Why some major Texas universities are blocking TikTok access on internet networks

The moves followed a directive from Texas Gov. Greg Abbott last month.

January 18, 2023, 11:23 AM

A host of major Texas universities announced overnight that they have banned TikTok from government-issued devices and restricted access to the social media app on their internet networks.

The University of Texas at Austin, one of the nation's largest college campuses, said on Tuesday that it has banned TikTok from its networks and begun to remove the China-owned app from government-issued devices over concerns about data privacy.

The move aims to bring the campus into compliance with a directive from Texas Gov. Greg Abbott last month that called on state agencies to eliminate the cybersecurity risks posed by TikTok, Jeff Nyland, adviser to the president for technology strategy, said in a message to students.

"The university is taking these important steps to eliminate risks to information contained in the university's network and to our critical infrastructure," Nyland said.

The University of Texas at Dallas, a separate campus, said in a message to students on Tuesday that it began removing TikTok from university-owned devices last month and would take the additional step of blocking access to TikTok on its Wi-Fi network.

Another major Texas-based university, Texas A&M, told ABC News on Wednesday that it has taken similar steps to restrict access to TikTok. The university has blocked access to the social media app on state-owned devices and is in the process of restricting access to the app on its Wi-Fi network, a spokesperson said.

TikTok has faced growing scrutiny from state and federal officials over fears that American data could fall into the possession of the Chinese government.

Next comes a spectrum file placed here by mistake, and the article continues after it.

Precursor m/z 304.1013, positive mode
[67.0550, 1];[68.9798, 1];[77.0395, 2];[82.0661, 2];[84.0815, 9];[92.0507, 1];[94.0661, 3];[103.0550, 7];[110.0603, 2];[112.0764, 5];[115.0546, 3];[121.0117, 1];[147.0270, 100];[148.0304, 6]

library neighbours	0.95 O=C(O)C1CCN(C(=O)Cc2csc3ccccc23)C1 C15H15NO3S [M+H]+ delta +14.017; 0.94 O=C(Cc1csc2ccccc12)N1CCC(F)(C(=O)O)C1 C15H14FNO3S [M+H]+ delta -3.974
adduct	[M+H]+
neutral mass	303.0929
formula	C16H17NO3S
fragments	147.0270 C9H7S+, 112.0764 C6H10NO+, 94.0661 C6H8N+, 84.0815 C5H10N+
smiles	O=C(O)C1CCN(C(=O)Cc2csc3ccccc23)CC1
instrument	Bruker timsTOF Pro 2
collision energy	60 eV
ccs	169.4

More than half of U.S. states have taken steps toward a partial or full ban of TikTok on government devices.

In this photo illustration, a TikTok App Logo is displayed on a mobile phone.
SOPA Images/LightRocket via Getty Images

The Biden administration and TikTok wrote up a preliminary agreement to address national security concerns posed by the app but obstacles remain in the negotiations, The New York Times reported in September.

TikTok says that it stores the data of U.S. users outside of China, and has never removed U.S. posts from the platform at the request of the Chinese government.

In a statement in response to a ban from Maryland Gov. Larry Hogan last month, TikTok told ABC News: "We believe the concerns driving these decisions are largely fueled by misinformation about our company. We are happy to continue having constructive meetings with state policymakers to discuss our privacy and security practices. We are disappointed that many state agencies, offices, and universities will no longer be able to use TikTok to build communities and connect with constituents."

Recent news stories have called into question the security of user data.

Buzzfeed reported in June that TikTok engineers based in China gained access to intimate information on U.S. users, such as phone numbers. Forbes reported in October that ByteDance, TikTok's parent company, intended to use the app to access information on some users.

The Trump administration tried to ban TikTok in 2020, eventually calling on ByteDance to sell the app to a U.S. company. However, the sale never took place.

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